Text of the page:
'Nothing new' in Darling's first budget
ALISTAIR Darling's first budget as chancellor focused on stability, a leading Ipswich financial analyst said today.The big losers were smokers, drinkers and shoppers, while income tax and National Insurance changes were little mentioned but are set to impact on lower earners.
ALISTAIR Darling's first budget as chancellor focused on stability, a leading Ipswich financial analyst said today.
The big losers were smokers, drinkers and shoppers, while income tax and National Insurance changes were little mentioned but are set to impact on lower earners.
Yvonne Graham, tax manager with East Anglian based Ensors, said there was “very little new” in this year's budget.
She said: “Because Gordon Brown had announced most of the changes last year, there was very little for Alistair Darling to add.
“He mentioned the reduction in the basic rate of tax but failed to mention the withdrawal of the 10 per cent band, which will impact on lower earners while benefiting higher earners.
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“Among other things he failed to mention was an increase in the National Insurance upper earnings limit of £100 a week.”
Mrs Graham said the National Insurance change will mean people on around £40,000 a year paying about £500 a year more while lower earners will be unaffected by the change.
However the reduction in the basic rate of income tax to 20 pence, announced last year and coming into effect next month, will mean a boost of about £500 for £40,000 a year earners, cancelling out the increase in National Insurance.
But lower earners on about £9,000 a year can expect to pay an extra £150 in tax with virtually no change to their National Insurance payments, leaving them worse off.
“He also failed to mention the increase in Corporation Tax for smaller companies, again put in place by Gordon Brown last year, although he did mention the reduction in Corporation Tax for large companies.”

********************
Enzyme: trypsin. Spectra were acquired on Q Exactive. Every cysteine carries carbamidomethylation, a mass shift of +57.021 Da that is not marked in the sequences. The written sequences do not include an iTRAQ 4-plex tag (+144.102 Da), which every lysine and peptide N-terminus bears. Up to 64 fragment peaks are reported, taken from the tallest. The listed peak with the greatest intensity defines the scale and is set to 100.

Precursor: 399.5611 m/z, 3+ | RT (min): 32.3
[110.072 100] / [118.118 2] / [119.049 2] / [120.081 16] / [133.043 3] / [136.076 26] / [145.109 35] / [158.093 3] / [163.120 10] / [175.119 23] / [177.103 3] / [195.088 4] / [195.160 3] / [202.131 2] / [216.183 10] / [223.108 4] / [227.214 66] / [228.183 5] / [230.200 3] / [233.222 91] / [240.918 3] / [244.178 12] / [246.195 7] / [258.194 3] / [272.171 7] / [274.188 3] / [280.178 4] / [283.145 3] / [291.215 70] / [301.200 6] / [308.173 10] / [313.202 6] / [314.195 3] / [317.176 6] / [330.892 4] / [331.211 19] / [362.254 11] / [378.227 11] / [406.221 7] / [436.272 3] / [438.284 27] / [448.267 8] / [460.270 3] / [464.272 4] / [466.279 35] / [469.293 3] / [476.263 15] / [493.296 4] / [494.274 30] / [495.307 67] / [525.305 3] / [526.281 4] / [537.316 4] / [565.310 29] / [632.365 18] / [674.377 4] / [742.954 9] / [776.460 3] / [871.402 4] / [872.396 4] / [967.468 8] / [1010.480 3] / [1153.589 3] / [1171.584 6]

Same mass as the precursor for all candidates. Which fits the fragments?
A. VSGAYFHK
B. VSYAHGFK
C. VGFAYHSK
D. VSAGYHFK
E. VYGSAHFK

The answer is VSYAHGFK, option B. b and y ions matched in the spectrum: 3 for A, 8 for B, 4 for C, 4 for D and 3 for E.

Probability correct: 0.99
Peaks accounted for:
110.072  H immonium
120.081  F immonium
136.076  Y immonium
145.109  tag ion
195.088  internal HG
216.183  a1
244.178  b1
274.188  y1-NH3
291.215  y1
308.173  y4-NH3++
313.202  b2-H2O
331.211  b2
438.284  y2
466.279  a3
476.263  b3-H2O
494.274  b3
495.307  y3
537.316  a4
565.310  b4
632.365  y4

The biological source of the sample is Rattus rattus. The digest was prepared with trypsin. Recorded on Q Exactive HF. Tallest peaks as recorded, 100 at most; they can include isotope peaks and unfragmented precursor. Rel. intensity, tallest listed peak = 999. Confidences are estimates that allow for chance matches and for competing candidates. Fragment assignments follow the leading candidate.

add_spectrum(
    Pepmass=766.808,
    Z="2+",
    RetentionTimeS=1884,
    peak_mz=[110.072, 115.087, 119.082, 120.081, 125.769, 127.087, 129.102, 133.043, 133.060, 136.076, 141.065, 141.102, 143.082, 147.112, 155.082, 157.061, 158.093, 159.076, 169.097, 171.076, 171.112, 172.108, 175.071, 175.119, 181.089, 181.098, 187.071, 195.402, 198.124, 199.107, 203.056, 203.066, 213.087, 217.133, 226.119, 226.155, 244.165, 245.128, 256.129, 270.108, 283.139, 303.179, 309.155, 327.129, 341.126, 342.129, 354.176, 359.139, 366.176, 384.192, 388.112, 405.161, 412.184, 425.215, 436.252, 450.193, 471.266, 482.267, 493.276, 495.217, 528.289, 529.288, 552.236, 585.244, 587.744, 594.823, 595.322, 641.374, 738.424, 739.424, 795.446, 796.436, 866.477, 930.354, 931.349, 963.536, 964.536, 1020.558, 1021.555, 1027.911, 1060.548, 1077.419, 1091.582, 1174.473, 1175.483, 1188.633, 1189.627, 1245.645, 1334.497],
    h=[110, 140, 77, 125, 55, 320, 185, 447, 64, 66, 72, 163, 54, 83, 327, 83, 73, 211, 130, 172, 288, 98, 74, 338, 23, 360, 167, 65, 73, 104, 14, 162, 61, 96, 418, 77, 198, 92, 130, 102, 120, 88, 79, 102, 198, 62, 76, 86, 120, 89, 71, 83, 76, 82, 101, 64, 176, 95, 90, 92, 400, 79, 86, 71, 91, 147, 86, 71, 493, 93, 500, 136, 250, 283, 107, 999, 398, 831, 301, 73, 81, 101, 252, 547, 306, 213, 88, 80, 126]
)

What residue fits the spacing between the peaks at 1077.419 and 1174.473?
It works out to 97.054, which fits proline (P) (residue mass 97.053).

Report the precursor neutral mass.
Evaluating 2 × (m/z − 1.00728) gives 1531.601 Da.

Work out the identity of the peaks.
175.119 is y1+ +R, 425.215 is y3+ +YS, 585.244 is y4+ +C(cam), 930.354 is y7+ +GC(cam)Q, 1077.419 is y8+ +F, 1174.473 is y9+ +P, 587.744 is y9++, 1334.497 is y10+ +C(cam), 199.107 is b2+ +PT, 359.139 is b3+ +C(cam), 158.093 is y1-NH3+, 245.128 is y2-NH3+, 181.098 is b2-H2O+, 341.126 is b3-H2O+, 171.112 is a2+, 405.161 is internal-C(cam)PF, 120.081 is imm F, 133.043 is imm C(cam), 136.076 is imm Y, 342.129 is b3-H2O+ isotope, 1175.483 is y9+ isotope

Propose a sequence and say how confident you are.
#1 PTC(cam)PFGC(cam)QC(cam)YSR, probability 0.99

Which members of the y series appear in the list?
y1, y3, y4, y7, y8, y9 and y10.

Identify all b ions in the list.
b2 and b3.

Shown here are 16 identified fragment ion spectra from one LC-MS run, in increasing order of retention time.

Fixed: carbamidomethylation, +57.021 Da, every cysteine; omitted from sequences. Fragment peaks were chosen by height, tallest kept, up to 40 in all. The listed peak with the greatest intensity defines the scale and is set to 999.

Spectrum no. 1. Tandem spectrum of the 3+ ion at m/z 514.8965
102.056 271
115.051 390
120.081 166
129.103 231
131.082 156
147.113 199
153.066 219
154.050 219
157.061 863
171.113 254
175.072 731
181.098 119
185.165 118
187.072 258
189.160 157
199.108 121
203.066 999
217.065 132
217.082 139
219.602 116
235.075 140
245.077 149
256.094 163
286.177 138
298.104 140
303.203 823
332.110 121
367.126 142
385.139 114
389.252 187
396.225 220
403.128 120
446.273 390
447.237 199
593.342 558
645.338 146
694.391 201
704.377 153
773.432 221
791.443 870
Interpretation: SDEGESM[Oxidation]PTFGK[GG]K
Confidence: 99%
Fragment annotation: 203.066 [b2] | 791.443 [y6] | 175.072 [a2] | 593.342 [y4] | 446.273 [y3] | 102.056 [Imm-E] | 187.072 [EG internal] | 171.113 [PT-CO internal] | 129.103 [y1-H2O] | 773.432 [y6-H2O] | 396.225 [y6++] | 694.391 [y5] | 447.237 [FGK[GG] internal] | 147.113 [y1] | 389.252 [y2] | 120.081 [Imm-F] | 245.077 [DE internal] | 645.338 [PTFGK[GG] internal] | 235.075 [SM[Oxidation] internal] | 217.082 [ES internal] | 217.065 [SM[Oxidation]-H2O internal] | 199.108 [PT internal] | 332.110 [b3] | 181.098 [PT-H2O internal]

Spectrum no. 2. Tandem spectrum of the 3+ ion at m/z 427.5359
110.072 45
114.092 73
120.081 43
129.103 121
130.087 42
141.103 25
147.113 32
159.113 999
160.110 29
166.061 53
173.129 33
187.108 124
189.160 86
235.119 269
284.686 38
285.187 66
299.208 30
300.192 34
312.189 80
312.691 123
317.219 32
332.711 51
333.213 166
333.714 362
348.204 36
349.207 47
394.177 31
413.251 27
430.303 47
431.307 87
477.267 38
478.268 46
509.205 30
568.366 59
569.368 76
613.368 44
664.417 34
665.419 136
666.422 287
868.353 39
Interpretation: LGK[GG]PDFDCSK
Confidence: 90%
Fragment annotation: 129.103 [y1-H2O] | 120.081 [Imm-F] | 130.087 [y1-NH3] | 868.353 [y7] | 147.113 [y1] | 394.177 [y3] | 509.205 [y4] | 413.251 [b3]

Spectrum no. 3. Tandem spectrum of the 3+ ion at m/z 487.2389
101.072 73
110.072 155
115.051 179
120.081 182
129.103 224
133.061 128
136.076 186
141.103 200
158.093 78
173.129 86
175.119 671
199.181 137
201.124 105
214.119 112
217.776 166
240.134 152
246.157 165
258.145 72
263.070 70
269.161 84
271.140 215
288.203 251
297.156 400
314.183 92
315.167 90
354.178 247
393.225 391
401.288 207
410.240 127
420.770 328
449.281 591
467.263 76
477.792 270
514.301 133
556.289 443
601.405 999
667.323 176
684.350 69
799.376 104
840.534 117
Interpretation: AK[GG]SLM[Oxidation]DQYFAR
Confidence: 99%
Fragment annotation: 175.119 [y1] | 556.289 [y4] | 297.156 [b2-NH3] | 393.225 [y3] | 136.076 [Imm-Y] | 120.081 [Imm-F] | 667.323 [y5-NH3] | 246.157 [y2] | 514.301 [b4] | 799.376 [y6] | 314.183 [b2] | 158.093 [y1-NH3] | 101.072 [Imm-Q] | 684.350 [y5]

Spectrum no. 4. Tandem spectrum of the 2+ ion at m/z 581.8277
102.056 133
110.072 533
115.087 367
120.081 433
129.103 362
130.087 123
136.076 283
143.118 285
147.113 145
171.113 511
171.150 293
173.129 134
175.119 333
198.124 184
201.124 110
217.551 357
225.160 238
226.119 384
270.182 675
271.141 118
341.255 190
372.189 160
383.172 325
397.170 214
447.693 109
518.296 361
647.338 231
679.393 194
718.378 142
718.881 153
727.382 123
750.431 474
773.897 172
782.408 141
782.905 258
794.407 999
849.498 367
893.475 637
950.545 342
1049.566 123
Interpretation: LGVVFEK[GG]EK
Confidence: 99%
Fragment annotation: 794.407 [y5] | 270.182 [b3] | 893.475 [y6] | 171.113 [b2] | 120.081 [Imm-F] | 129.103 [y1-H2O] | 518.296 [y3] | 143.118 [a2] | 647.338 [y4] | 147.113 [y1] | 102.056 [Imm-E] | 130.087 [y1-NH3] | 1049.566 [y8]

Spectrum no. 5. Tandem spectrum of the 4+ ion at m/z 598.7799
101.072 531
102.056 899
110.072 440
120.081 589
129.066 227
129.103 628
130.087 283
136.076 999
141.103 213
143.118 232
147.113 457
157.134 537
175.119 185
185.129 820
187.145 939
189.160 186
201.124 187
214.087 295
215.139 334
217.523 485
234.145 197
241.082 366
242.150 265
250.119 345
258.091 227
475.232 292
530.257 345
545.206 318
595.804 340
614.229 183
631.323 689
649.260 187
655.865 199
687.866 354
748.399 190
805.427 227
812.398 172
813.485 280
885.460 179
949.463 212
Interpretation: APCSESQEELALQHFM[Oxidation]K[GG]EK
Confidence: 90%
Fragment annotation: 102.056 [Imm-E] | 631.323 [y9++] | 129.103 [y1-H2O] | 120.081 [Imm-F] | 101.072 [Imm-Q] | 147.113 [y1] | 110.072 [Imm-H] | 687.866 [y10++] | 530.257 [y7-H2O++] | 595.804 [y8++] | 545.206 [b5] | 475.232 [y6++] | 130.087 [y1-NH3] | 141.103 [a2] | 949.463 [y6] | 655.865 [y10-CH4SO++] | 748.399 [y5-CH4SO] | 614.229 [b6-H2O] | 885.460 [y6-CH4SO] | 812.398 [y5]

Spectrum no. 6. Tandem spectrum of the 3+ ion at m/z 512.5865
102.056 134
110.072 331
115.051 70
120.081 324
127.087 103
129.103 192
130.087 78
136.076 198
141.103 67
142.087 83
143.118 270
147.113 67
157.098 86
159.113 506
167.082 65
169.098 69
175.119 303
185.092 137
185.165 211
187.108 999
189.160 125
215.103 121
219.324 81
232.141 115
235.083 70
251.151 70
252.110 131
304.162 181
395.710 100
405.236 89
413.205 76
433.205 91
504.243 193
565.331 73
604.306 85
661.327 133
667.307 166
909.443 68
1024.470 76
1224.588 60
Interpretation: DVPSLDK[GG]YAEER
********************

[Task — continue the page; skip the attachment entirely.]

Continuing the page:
The main losers of the budget include smokers, drinkers and shoppers.
“As far as smokers and drinkers are concerned this was no less than they would have expected while the charges for plastic bags do not come into effect until 2009.
“It's a nice gesture and something does need to be done about pollution and bags littering the countryside but this isn't going to make a significant change to habits.”
Meanwhile drivers of the highest emitting “gas guzzlers” will pay an extra £100 a year in tax for cars registered after March 2006.
“If you are buying a new car, less than two years old, with that size engine, an extra £100 is not going to make that much difference.
“However I like the no road tax for cars with the lowest emissions.”
“For people buying that sort of car that will be a consideration.”
Pensioners are also set to benefit from an increase in winter fuel allowance meaning 65-79 get an extra £50 a year, while the over 80s get an extra £100.
“I think that pensioners generally worry about their fuel bills and this might help a bit.”
Mrs Graham said: “He mentioned stability and that is what he's done.
“Gordon Brown was a great one for fiddling about and it doesn't appear he has done the same thing.”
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